Scotland aiming to burst confident Germany’s bubble

High expectation about the home side but Scotland boss Steve Clarke says ‘we respect everyone, fear no one’

Scotland fans in high spirits in Munich city centre in advance of their European Championship clash with hosts Germany. Photograph: Martin Divisek/EPA
Euro 2024 Group A: Germany v Scotland, Munich Arena, Friday, 8.0 – Live on RTÉ 2 and ITV

“I don’t want to talk about the past.”

Julian Nagelsmann is here to dilute any drama.

“There is such a buzz, it is like being in school, can everyone please calm down a little bit?” pleaded the 36-year-old German coach ahead of the European Championships opener against Scotland in Munich.

“I come from a town with more cows than [human] inhabitants. I look forward to this moment, but I am nervous.”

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The population of Landsberg am Lech is just over 27,000. That’s a lot of cows.

Calmness inside the Allianz Arena will come in the form of Toni Kroos, the 34-year-old Real Madrid midfielder who Nagelsmann recently talked out of international retirement.

“Toni wanted to know how we were going to try to win. When we spoke about that, he was like, ‘Let’s rock’.”

Standard questions about Scotland invite the usual European managerial cliche of “British style” and euphemisms for the Scots being hackers. Not Nagelsmann.

Julian Nagelsmann, head coach of Germany leads a training session at the team's base in Herzogenaurach, Germany. Photograph: Anna Szilagi/EPA/EFE

“Scotland do not have many world stars but that is what makes them so dangerous. Lots of physicality, aggressiveness on the second ball, lots of crosses. They are not a kick and rush team. But they can do that.

“They have come a long way from balls up in the air. We will have more possession than Scotland, but when I look into my players’ eyes, I know they are ready to win.”

Scotland are expected to play patsy to Germany’s second coming of Sommermärchen, but the Tartan Army numbers in the tens of thousands in Munich’s central tributaries, plenty wearing embroidered kilts, many taking liberal libations of local hops.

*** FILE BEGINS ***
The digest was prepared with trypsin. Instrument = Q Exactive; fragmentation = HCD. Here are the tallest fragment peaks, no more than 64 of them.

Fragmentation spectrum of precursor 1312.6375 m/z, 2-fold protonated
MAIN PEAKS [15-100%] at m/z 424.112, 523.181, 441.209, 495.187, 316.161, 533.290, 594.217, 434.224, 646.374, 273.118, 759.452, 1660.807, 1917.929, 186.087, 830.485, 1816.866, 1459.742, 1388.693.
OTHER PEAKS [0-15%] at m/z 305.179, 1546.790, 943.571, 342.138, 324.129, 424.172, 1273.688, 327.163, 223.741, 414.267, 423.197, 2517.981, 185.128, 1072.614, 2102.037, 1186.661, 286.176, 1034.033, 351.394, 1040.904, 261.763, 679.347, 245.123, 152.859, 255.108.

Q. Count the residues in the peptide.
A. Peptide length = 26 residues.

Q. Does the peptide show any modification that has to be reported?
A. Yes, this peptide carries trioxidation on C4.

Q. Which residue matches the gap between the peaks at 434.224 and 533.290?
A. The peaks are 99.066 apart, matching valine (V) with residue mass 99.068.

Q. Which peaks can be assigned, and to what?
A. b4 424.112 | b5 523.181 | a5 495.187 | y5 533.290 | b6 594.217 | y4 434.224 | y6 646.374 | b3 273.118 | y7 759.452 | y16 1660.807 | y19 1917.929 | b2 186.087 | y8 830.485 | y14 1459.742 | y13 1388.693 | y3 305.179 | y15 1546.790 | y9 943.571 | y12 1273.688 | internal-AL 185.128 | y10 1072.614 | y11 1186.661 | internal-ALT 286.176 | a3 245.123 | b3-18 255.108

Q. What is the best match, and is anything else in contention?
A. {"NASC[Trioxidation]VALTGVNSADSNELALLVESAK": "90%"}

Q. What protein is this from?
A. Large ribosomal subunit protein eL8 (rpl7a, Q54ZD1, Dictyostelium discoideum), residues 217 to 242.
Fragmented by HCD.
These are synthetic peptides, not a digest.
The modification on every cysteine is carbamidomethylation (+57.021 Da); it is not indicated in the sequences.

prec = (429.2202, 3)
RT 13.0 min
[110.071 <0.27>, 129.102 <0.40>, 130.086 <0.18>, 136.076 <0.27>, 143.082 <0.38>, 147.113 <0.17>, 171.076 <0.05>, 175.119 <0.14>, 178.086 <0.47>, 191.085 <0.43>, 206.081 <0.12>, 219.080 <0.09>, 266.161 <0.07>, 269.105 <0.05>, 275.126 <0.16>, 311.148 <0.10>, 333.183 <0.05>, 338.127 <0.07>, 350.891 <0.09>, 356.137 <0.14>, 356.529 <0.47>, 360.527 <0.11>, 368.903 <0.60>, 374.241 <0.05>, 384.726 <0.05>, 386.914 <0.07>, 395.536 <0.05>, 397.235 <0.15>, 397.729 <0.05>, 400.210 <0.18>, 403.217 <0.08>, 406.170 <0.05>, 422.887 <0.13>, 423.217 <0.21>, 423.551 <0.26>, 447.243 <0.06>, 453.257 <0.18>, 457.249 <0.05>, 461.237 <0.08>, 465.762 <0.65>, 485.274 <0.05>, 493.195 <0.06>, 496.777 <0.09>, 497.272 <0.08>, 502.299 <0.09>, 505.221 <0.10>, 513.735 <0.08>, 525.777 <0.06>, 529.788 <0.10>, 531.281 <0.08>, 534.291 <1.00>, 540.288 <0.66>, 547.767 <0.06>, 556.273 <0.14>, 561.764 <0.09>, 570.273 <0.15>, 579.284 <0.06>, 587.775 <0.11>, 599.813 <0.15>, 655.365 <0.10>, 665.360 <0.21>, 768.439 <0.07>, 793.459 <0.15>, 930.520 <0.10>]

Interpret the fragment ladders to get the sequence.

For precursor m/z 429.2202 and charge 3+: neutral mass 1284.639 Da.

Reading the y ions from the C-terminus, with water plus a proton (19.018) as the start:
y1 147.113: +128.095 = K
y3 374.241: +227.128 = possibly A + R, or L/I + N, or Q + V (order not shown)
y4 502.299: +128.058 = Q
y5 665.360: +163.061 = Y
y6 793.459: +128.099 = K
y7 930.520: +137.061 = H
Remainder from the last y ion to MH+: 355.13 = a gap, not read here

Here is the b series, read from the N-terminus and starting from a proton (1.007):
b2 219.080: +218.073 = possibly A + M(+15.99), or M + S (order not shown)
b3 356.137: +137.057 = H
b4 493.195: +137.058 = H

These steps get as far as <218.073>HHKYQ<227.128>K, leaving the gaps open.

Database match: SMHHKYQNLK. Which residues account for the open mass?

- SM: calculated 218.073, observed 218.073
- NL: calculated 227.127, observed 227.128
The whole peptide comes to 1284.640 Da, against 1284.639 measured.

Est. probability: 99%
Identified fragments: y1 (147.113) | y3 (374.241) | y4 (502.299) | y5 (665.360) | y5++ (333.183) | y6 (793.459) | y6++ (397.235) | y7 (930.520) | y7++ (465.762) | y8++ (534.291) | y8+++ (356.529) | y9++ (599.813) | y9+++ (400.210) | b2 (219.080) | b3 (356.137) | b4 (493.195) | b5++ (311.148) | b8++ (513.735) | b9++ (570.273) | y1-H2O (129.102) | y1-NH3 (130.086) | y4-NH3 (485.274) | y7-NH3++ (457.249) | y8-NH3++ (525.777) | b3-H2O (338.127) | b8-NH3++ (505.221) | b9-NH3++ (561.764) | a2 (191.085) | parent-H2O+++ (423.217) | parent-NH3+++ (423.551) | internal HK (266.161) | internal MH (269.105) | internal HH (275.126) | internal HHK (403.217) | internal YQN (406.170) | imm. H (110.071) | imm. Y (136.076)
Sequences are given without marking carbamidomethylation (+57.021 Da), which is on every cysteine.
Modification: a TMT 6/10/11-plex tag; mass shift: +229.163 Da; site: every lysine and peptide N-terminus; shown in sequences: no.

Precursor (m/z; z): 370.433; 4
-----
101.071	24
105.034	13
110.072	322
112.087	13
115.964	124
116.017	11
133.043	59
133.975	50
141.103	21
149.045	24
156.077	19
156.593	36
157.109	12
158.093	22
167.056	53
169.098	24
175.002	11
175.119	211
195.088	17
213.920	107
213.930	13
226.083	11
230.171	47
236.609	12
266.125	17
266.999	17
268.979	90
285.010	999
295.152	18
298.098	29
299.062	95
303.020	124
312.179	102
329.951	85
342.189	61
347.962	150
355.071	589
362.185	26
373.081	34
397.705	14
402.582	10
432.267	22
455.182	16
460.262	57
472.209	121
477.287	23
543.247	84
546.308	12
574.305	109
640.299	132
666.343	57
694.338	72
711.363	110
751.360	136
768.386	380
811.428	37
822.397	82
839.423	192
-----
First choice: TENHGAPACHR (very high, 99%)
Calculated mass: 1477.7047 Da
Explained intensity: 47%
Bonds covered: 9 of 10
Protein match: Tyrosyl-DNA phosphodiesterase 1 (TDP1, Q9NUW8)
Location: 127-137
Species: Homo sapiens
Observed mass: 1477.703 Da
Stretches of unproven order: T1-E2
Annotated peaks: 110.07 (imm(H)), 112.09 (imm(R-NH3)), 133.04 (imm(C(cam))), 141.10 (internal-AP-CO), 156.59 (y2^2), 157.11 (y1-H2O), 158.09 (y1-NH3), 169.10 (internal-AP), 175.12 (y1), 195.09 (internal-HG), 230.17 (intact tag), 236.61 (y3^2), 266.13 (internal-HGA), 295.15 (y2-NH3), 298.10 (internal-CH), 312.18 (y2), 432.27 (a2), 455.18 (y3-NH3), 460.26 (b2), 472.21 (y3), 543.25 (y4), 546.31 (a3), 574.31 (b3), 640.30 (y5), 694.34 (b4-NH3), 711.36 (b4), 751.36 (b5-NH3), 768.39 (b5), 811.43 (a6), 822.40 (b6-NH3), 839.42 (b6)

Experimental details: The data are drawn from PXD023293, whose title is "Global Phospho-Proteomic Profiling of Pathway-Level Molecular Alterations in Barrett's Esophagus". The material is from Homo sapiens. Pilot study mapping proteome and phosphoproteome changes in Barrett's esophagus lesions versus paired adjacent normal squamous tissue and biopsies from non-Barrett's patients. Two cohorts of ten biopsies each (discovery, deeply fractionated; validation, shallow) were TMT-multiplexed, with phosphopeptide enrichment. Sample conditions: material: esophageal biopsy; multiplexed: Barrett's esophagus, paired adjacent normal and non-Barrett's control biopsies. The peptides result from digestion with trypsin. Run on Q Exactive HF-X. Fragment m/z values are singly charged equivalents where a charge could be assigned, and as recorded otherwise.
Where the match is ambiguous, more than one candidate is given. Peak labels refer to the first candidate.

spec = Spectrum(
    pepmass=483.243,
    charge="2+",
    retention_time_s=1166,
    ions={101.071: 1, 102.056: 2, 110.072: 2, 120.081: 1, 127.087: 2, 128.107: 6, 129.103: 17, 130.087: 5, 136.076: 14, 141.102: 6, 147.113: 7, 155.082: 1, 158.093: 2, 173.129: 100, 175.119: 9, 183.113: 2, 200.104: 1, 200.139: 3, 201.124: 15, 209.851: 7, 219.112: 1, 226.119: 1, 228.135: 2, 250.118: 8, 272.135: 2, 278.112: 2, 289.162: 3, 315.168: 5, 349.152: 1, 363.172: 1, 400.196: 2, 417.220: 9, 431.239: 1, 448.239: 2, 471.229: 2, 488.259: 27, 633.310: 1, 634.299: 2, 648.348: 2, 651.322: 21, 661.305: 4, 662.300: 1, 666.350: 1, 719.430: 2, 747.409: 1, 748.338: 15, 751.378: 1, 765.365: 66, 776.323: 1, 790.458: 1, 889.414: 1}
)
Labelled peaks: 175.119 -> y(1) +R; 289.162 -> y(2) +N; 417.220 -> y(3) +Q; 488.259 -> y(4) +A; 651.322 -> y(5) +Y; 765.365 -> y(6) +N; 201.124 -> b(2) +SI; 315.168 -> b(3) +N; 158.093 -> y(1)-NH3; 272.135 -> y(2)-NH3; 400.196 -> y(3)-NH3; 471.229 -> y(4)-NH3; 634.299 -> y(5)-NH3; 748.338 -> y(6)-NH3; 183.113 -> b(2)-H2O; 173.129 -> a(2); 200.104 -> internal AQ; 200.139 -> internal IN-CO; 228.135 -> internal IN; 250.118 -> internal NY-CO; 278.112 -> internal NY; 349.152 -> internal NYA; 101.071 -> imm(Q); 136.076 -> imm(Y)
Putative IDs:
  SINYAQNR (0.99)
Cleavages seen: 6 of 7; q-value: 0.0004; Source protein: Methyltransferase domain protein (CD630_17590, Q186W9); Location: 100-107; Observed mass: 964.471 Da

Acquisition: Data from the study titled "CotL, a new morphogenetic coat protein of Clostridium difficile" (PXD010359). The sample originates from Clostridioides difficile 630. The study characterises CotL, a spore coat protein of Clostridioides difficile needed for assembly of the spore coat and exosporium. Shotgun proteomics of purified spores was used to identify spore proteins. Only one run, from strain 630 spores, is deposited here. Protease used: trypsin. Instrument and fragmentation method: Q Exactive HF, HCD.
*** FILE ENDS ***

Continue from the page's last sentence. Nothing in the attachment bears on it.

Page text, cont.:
“If feels as if most of the country are over here, which is crazy,” said Andy Robertson, the Scottish captain.

“We’ve waited a long time for this game, years and years,” added Robertson, who knows his history, this being their first major tournament for Scotland outside the UK since 1998. “We know how quickly it can go by you, so it is important that we show up for the match.

“If we do that we can create a bit of history, but we know we have to be at our best, Germany are an exceptional team in front of their home fans. It does not get more difficult than that. There is no expectation from the outside world but we expect a lot from ourselves.”

A father and son over from Glasgow nestled into Viktualienmarkt in the old town to sample some stomach-swelling bratwurst. “We cannae score, unless from midfielders,” says the boy to nodding approval from dad and the travelling media.

Scotland's Callum McGregor (c) and Scott McTominay (r) take part in the squad's training session at the team's base camp in Garmisch-Partenkirchen in advance of the Germany clash. Photograph: Fabrice Coffrini/AFP via Getty Images

This is a golden age for Scottish second-ballers arriving late into the box. Scott McTominay’s seven goals in qualifying forced Erik Ten Hag to reimagine his Manchester United career while John McGinn has been Aston Villa’s grittiest performer.

McGinn’s quality puts him above McTominay and Celtic skipper Callum McGregor but together the trio will hunt down the stellar German midfield of İlkay Gündoğan and Kroos.

Three years ago at the Euros, Billy Gilmour lit up Wembley against England. Now at Brighton, where his career has slowed, a late cameo is still expected from the 23-year-old.

“We think we can break them down and go and win the game,” said Gilmour. “Everyone doubts us sometimes – ‘Typical Scotland’ – and we need to get out of that kind of routine.”

Back in the old town, the father remembers the routine, and its glorious failure, like Archie Gemmill’s wonder goal against the Netherlands in 1978 instantly followed by elimination from that World Cup on goal difference. Also-rans at the Euros is another part of this routine; as happened in 1992, Paul Gascoigne’s goal in ‘96, and the best forgotten Hampden Park losses of 2021.

But the son only sees the possibility of McGinn and McTominay blotting this grey German summer.

“One of the mantras we have always had,” said Scotland manager Steve Clarke “is we respect everyone, fear no one.”

Gavin Cummiskey

Gavin Cummiskey

Gavin Cummiskey is The Irish Times' Soccer Correspondent